By the 1970s, automobile manufacturers had advanced to using high quality baking paint coatings that required a 350° F (177° C) baking temperature. Two component urethanes were introduced to provide better cross-linking and cure while using less solvent. These coatings, when cured, were not affected by many solvents or spilled gasoline. Polishing was only required to remove dirt and grit. Depending on the specific paint chemistry and drying conditions, cure times ranged anywhere from three hours to overnight.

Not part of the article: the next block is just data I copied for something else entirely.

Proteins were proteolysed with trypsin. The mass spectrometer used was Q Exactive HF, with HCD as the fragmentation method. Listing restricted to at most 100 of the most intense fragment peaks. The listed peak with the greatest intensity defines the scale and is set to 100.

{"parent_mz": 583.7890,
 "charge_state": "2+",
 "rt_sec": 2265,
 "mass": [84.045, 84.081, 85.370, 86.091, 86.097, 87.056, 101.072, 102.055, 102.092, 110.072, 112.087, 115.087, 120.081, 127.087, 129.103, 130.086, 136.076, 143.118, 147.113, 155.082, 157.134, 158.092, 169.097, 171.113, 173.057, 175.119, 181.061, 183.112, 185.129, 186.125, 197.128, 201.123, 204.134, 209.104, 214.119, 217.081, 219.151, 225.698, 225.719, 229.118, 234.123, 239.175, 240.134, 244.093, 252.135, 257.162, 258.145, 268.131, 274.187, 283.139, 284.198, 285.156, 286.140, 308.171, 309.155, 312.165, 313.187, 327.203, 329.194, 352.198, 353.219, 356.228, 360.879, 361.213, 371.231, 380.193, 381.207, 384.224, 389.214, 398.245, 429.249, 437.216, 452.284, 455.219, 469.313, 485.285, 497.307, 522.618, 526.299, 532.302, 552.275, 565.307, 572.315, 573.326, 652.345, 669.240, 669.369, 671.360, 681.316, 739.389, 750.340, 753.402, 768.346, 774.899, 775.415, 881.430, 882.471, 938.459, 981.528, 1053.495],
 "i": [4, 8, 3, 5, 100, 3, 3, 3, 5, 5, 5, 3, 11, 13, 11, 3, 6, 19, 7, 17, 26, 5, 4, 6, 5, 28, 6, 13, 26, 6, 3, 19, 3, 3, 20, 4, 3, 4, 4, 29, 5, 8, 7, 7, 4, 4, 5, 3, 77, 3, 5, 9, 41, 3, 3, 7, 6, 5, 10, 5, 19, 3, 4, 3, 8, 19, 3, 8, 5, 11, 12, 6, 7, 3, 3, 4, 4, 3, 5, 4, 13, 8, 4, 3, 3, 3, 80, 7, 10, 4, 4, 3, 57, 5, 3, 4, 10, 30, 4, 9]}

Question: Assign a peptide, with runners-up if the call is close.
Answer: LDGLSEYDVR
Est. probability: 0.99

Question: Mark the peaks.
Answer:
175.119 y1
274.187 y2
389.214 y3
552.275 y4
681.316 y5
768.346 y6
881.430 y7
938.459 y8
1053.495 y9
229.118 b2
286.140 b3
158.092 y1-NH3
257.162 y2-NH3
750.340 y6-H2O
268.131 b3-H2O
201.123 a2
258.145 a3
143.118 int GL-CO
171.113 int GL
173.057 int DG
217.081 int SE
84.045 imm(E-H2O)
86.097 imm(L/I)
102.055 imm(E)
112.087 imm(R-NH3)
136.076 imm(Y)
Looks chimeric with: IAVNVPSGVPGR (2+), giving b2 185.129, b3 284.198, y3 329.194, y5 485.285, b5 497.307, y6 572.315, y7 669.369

Refinish materials needed to be higher quality than the alkyds and acrylic lacquers that had become the standard for the refinish industry.
By the 1990s, the push for productivity led to the development of enhanced urethanes that reduced cure times to about an hour.
Catalysts began to be commonly used to speed the reaction times, but pot life becomes shorter at the same time. The overall quality of refinish materials improved to meet OEM warranty repair requirements.